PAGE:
Sunday, 20 January 2013

Saturday 12th January

After a lovely lie in and leisurely start to the day John decided it was too cold to go sitting around at Ayia Marina watching the football so we decided that we would just go to Annie's so that John could cut up some of her logs so that they fit better in her wood burner.  He had previously arranged to go and do that before going to football.  Driving down to the coast the temperature rose dramatically and by the time we got to Annie's it was very pleasant indeed sitting outside her kitchen.

John's chainsaw needs the chain sharpening so he was only able to cut a few logs so he spent time with the splitter making up a load of kindling whilst Annie and I drank coffee, ate homemade cake, watched Wilfie (her dog) and chatted.  I am hopeful that in the not too distant future we might organise a trip to Nicosia on the bus from Paphos.  I know you can do it from Polis but Annie doesn't travel that well so she prefers to drive to Paphos and bus it from there.  I have been dying to try out the bus system and everyone says that service is excellent so will have to give it a try.  She likes to go to Ledra Street and cross the border and I must admit that the last time I went with Mum and Janice I found some lovely and very reasonably priced shops on this side of Ledra Street.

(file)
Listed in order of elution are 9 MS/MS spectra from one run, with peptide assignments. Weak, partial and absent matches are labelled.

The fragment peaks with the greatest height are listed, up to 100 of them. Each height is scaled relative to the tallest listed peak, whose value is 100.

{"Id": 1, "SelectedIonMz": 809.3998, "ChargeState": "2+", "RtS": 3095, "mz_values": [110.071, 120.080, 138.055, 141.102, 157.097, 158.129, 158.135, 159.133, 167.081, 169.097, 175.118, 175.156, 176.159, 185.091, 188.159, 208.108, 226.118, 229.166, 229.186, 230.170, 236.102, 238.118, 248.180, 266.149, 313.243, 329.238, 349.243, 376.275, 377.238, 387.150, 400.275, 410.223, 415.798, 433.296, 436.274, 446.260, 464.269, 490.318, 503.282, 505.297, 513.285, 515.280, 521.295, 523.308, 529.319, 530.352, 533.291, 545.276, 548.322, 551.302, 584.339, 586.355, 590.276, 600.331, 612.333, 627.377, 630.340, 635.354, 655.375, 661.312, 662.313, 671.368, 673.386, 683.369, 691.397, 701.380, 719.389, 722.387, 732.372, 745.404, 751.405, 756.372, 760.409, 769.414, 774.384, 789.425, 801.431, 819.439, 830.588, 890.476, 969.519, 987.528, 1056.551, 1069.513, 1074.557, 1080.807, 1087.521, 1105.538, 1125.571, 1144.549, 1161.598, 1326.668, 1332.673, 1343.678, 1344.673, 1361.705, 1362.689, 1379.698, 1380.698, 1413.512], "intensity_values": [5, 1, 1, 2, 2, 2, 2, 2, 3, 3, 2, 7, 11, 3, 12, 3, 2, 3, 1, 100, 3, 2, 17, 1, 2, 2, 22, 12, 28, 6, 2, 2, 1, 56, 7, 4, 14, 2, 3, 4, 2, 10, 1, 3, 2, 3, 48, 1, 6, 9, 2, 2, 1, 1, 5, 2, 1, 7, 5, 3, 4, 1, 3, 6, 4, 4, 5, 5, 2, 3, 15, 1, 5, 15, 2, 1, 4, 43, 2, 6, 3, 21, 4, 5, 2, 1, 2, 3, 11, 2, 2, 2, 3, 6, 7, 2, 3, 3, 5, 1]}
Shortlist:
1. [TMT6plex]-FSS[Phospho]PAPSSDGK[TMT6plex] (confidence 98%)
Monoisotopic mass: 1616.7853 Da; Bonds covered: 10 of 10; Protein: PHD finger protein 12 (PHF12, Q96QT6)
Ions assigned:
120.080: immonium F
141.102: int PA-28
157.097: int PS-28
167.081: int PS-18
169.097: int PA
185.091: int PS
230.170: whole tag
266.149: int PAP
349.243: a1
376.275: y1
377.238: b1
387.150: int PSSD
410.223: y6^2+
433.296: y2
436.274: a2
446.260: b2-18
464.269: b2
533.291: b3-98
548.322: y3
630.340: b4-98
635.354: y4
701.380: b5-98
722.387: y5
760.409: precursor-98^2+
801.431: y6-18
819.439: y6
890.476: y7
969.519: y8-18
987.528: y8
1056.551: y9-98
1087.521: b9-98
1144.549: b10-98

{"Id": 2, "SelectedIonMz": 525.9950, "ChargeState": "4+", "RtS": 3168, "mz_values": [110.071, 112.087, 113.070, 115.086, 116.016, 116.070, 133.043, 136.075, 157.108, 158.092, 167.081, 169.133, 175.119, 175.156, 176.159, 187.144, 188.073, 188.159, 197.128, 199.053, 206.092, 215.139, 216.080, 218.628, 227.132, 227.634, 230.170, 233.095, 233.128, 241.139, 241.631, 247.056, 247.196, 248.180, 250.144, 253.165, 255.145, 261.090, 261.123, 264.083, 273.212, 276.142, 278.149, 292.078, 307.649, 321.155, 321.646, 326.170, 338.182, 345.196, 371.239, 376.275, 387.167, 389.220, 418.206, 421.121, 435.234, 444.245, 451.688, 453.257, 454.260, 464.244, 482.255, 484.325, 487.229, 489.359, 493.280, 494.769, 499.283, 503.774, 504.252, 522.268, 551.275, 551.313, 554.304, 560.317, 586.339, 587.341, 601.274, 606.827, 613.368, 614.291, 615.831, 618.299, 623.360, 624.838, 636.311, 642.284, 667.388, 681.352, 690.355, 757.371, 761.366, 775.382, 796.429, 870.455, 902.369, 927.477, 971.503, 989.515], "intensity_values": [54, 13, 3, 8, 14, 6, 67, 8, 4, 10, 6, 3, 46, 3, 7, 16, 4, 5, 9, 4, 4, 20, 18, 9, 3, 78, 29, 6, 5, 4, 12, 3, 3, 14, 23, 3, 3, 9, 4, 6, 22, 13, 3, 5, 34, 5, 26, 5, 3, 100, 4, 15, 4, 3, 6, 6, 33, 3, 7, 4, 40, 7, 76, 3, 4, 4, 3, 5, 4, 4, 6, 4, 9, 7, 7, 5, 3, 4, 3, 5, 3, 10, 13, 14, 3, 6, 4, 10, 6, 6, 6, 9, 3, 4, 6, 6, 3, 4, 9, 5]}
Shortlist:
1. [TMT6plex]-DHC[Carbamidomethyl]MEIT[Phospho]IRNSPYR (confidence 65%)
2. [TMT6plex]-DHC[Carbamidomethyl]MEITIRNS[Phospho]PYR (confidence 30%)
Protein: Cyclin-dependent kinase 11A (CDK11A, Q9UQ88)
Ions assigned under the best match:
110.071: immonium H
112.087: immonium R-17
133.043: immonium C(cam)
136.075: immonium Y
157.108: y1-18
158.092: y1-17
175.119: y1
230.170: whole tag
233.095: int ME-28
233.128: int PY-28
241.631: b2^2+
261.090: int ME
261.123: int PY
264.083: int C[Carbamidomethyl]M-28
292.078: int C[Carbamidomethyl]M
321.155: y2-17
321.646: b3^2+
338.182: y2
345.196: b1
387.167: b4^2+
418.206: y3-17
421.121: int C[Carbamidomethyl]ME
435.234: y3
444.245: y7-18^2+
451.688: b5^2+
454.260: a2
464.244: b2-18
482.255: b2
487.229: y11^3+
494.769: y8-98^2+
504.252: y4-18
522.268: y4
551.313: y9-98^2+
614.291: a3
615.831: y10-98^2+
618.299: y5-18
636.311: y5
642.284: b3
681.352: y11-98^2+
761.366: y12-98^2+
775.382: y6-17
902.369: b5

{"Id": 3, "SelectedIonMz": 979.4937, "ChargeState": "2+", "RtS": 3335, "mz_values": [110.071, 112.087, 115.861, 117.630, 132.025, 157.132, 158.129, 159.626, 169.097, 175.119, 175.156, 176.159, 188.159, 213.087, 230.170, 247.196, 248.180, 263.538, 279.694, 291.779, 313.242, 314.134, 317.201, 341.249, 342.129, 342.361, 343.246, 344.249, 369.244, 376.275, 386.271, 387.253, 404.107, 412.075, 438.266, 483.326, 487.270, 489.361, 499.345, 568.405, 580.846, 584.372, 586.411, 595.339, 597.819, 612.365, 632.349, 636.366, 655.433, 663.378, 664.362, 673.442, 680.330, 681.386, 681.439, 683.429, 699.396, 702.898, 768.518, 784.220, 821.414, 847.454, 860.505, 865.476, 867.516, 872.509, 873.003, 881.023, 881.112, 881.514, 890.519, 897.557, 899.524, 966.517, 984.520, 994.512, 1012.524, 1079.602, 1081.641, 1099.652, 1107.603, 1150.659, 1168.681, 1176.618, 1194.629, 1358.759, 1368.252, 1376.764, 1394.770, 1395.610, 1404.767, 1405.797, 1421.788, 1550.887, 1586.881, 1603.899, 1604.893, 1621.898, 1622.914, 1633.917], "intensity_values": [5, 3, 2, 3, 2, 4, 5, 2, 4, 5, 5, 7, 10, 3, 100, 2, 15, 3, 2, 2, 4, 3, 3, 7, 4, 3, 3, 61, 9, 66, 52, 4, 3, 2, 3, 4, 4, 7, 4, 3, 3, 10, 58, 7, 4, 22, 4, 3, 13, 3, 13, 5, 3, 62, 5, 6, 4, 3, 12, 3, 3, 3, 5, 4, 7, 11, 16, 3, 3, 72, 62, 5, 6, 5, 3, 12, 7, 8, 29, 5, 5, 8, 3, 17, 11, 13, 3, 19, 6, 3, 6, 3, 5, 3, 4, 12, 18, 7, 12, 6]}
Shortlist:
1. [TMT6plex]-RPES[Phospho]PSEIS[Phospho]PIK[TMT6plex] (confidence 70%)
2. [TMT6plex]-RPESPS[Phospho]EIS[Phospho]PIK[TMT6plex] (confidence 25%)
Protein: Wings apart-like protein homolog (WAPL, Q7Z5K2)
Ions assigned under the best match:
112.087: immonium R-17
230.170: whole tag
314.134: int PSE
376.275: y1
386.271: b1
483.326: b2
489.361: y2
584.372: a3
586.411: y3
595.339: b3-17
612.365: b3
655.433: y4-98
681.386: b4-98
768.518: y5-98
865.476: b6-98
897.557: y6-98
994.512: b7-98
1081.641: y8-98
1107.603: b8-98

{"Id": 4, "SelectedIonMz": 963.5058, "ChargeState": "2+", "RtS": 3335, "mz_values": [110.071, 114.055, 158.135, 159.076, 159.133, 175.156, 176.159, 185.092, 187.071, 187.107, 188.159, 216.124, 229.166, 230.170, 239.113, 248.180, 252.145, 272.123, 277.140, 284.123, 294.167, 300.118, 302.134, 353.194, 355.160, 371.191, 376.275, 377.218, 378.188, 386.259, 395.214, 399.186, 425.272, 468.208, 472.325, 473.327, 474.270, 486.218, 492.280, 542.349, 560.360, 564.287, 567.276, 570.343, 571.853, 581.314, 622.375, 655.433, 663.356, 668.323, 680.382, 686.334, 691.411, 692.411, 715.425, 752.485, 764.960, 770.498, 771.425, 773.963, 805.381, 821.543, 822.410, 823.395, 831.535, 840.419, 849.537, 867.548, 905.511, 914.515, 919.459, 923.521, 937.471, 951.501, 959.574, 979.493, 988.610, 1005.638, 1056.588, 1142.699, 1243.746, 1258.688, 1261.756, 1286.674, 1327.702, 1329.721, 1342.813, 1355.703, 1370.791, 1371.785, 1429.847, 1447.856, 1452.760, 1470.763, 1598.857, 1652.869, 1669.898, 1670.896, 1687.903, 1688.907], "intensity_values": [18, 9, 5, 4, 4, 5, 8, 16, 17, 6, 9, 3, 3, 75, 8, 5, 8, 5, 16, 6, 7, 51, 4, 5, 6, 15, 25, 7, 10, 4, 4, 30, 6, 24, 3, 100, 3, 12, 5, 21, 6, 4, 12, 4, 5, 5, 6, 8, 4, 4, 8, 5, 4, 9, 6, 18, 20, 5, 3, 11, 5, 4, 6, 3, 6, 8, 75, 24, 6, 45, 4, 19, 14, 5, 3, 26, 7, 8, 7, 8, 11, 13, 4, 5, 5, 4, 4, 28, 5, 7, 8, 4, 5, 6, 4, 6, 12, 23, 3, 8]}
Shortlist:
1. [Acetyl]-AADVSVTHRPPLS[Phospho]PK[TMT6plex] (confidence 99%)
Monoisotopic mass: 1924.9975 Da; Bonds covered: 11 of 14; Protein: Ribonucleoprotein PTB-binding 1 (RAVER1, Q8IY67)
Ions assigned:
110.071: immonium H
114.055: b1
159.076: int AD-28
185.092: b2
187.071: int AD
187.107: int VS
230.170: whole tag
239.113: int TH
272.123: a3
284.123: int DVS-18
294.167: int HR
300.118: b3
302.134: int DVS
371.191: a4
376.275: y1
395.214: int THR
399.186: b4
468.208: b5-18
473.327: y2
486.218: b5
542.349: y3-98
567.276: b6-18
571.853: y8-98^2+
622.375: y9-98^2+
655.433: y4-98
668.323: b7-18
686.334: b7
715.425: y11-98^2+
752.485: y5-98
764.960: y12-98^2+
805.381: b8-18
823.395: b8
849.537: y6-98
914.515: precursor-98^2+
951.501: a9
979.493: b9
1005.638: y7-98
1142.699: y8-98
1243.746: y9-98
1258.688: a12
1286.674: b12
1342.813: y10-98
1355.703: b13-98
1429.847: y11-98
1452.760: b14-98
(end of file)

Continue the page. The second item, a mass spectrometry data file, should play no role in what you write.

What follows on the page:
When we had finished at Annie's I persuaded John to stop at the picnic site in Argaka so that I could go down onto the beach to find some pebbles for my next craft project.  This area is very near the copper mines at Limni so the beach is often a strange colour and you can find some very odd pebbles there which look like they have been molten at some point as they are knobbly and as John calls them 'Jurassic' which will be ideal for recreating the skeleton of a gecko! 

We didn't hang round too long because we were going out early for a meal at Elaine and Paul's (Nessa and Dave Coaches).  Their house is called The Lodge and is a very pretty house which Elaine has decorated and furnished with beautiful pieces some from her time working in the Middle East.  There is a comfortable and cosy feel which she calls Shabby Chic and I love it. 

Even though twelfth night has passed Elaine still has plenty of her Christmas decorations still up (they take her four days to erect!!!) but this is because she has a visitor coming in a couple of days.

So here is Elaine and I standing in front of one of her two beautifully decorated Christmas trees and I know I look like I have a big old glass of wine in my hand but this was for the photograph only as it was my turn to drive tonight and the road down to Akourdalia is very windy indeed and the last time we went it was raining so badly that John got soaked running to the car.  No rain today just a cold crisp evening with some lightning evident in the clouds.

So this is a view of the lounge where all the accessories pick up the vibrant red colours that are evident in the beautiful Sanderson curtains which would not be everyone's taste but matched with the Turkish rug and striped sit up and beg armchair worked beautifully.